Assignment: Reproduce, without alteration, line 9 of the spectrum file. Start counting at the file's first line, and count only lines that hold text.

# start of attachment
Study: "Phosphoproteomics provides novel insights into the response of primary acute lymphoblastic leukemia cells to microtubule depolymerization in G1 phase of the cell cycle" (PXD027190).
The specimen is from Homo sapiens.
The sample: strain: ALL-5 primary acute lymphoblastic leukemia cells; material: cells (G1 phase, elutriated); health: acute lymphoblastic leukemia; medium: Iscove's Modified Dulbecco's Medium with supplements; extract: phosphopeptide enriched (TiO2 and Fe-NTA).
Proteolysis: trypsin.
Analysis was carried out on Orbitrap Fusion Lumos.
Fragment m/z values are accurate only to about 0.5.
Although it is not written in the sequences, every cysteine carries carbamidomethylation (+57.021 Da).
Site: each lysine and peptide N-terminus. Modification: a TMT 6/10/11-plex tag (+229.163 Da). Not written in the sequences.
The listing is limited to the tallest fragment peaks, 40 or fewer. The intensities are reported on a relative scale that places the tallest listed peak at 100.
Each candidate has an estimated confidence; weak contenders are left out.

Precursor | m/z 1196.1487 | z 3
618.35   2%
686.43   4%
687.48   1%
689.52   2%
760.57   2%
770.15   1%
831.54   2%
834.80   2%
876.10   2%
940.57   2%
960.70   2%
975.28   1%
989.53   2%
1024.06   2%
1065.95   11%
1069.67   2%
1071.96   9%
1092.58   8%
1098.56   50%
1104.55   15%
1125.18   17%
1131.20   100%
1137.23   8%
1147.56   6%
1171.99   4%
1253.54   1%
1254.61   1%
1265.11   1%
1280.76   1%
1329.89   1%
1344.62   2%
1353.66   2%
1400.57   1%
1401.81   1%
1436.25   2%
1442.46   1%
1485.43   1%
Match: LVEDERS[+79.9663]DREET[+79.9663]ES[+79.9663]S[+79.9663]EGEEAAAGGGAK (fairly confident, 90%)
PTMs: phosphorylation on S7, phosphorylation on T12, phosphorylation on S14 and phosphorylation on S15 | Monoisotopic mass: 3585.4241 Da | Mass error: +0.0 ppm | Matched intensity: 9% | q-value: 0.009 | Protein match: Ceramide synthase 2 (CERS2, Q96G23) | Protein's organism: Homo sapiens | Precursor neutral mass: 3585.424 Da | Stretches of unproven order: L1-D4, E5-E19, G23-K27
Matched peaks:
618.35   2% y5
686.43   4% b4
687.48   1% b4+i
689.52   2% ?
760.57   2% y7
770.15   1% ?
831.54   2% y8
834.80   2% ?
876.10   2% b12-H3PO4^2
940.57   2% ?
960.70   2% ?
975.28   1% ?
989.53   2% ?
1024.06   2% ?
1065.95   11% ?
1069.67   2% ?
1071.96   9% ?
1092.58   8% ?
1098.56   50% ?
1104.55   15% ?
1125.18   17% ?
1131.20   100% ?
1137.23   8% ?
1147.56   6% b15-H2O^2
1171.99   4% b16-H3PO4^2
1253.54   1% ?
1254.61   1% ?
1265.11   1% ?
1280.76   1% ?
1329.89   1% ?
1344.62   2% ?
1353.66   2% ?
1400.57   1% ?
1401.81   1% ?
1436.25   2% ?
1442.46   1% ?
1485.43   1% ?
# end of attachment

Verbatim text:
The listing is limited to the tallest fragment peaks, 40 or fewer. The intensities are reported on a relative scale that places the tallest listed peak at 100.